Personally, I suspect anyone who’s had a middle management position in any American company for more than ten minutes knows that’s a crock. But let’s go on …

It would be interesting to trace exactly how this bit of dogma came to be so rigidly fixed in the rightie brain. Certainly there’s been an anti-government streak in America since, well, the Revolution. But the traditional anti-government argument has been that government should have strict limits to its functions to keep it from becoming dictatorial, or too intrusive into people’s private business. And, of course, taking on more tasks also leads to more taxes. I postulate that the idea that government shouldn’t do stuff because it isn’t competent to do stuff is relatively recent — dating maybe from the 1960s, when memories of World War II were starting to fade. But by the 1980s St. Ronald’s axiom that government is not the solution, but the problem, was conventional wisdom. Ayn Rand contribution to the “private is better” myth, and the 1990s saw a full-blown “CEO as superman” cult. If anyone has any other ideas of where this nonsense originated, please speak up.

Professor Krugman tells us why some people love privatization:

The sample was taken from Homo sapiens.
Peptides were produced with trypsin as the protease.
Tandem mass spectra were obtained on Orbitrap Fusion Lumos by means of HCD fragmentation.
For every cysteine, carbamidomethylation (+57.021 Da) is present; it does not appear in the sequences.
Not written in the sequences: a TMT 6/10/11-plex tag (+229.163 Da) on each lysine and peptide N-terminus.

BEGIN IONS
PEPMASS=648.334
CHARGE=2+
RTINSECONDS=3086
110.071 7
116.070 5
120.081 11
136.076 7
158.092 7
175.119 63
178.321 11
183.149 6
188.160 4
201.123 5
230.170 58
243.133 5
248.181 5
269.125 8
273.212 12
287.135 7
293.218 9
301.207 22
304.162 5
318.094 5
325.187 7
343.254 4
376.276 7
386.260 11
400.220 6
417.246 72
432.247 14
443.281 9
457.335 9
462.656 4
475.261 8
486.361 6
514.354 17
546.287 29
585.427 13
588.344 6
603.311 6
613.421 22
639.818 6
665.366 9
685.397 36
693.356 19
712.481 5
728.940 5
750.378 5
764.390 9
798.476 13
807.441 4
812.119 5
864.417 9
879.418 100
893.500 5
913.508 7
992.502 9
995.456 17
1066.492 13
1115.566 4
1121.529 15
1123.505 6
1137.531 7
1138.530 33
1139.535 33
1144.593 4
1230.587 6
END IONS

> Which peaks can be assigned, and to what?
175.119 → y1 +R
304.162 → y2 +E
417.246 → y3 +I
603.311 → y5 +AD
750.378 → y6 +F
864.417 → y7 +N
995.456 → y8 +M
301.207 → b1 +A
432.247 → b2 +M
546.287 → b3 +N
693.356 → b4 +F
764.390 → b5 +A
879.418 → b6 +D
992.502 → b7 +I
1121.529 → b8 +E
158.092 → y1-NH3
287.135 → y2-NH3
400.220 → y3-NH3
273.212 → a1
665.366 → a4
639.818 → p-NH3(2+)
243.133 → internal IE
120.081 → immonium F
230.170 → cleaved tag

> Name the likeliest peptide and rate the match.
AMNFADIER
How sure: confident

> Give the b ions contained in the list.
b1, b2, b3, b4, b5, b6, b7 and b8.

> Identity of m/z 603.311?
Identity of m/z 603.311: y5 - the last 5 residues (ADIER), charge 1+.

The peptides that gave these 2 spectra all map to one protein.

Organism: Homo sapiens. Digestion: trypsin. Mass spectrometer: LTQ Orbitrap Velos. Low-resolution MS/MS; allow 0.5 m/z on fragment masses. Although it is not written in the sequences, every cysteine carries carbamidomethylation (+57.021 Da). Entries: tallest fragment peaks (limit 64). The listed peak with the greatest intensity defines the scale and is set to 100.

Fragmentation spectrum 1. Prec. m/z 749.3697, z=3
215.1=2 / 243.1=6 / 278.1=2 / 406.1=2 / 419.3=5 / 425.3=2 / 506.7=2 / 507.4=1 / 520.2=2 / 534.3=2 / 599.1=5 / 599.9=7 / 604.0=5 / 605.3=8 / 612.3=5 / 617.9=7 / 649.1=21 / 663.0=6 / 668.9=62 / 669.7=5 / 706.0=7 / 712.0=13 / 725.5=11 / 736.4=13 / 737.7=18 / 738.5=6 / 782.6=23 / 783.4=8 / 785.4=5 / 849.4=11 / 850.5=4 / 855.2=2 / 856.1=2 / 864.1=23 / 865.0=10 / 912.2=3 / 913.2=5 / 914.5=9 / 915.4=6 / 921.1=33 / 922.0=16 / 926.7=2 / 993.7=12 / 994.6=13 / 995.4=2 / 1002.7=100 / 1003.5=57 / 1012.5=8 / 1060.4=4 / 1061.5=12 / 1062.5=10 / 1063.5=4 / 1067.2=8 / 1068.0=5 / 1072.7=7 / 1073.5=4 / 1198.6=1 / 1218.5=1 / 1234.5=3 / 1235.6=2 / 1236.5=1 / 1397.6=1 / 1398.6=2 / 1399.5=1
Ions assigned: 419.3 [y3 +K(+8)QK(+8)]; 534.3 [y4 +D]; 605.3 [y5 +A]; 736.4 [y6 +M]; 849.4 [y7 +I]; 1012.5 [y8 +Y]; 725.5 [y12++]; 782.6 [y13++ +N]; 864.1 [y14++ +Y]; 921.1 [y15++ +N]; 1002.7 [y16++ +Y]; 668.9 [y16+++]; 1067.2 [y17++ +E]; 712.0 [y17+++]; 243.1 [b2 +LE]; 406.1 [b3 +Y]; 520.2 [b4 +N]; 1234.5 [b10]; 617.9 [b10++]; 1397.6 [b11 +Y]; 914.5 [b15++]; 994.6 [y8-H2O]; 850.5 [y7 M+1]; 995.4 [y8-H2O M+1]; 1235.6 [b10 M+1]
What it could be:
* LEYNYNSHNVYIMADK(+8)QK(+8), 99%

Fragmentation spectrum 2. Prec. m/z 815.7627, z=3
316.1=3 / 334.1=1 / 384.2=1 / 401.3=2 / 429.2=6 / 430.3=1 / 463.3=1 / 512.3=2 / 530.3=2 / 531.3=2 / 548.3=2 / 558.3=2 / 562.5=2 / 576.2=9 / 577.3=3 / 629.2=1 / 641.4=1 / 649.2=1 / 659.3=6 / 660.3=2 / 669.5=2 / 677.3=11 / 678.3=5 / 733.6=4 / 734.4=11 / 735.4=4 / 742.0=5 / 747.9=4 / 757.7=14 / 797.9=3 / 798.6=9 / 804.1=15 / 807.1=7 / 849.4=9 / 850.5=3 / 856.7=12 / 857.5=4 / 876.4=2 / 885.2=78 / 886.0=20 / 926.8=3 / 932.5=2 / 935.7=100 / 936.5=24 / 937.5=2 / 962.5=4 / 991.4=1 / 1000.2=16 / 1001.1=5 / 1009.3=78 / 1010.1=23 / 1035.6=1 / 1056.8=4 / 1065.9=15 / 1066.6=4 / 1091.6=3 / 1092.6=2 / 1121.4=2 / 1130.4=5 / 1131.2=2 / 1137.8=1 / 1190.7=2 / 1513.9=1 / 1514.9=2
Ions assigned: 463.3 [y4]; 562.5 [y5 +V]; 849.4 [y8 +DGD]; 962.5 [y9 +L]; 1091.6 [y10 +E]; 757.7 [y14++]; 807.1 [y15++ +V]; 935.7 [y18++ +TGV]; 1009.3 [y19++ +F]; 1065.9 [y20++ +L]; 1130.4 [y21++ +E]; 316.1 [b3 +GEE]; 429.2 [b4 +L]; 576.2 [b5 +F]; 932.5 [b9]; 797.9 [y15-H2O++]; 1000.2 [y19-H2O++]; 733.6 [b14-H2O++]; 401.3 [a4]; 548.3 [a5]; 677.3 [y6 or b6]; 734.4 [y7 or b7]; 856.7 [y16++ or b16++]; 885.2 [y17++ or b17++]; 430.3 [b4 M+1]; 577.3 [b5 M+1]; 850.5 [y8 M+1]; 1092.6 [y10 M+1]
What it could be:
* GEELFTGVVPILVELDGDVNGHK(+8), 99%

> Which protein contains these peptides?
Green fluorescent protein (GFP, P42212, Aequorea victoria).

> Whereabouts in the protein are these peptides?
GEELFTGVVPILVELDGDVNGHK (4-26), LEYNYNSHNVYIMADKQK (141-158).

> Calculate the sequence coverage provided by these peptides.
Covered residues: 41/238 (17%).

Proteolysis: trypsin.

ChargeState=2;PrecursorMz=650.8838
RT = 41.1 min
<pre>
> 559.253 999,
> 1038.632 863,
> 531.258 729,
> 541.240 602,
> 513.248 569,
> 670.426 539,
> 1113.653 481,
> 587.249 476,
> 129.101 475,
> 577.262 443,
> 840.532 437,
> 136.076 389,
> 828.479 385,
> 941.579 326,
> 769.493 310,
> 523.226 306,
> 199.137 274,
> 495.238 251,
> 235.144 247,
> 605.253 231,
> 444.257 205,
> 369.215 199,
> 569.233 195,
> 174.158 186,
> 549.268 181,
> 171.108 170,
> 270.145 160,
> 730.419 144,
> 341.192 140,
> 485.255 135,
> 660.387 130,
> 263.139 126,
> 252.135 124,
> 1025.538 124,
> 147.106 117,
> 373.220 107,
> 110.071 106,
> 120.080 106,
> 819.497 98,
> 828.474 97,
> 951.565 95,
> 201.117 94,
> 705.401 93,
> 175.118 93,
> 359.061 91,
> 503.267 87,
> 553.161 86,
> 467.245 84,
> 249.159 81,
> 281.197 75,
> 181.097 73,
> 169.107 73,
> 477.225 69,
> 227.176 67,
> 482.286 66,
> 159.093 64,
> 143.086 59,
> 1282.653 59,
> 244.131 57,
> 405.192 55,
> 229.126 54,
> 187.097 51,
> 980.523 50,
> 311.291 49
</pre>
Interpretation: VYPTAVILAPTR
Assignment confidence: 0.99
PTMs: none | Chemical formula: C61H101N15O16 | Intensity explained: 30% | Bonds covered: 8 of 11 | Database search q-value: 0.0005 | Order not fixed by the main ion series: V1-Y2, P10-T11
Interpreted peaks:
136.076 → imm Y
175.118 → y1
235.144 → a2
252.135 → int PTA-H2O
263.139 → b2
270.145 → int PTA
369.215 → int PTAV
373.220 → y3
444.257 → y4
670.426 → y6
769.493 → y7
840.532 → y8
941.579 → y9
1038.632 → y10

In fact, the private company will almost surely do a worse job if its political connections insulate it from accountability — which has, of course, consistently been the case under Mr. Bush. The inspectors’ report on Afghanistan’s police conspicuously avoided assessing DynCorp’s performance; even as government auditors found fault with Landstar, the company received a plaque from the Department of Transportation honoring its hurricane relief efforts.

Underlying this lack of accountability are the real motives for turning government functions over to private companies, which have little to do with efficiency. To say the obvious: when you see a story about failed outsourcing, you can be sure that the company in question is a major contributor to the Republican Party, is run by people with strong G.O.P. connections, or both.